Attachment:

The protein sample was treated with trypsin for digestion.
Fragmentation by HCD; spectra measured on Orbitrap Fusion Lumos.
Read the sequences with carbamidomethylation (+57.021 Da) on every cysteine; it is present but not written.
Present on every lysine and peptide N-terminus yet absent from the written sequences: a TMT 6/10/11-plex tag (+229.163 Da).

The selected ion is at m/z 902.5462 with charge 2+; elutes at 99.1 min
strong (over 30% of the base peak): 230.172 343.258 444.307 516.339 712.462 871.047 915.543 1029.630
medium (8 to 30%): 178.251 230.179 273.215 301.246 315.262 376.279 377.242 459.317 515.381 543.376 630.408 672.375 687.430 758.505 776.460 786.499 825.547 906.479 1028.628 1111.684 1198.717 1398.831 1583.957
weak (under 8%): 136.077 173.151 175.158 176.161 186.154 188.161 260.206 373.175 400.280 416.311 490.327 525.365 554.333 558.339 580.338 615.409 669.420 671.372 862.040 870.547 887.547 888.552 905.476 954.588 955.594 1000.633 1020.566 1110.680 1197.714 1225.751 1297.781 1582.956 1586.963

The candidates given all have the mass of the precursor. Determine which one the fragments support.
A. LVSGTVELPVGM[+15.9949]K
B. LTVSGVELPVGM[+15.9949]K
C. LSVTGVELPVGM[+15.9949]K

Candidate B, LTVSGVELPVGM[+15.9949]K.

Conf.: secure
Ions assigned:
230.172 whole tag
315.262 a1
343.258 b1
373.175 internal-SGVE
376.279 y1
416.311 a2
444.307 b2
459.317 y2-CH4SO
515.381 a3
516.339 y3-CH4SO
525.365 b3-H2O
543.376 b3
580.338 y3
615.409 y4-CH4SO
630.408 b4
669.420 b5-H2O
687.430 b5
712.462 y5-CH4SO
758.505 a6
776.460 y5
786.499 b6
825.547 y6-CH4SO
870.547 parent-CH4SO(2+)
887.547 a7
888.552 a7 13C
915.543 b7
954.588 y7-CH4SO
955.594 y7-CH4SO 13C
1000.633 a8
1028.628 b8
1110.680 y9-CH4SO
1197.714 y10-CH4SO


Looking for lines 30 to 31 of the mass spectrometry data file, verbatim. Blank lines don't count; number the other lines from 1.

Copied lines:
630.408 b4
669.420 b5-H2O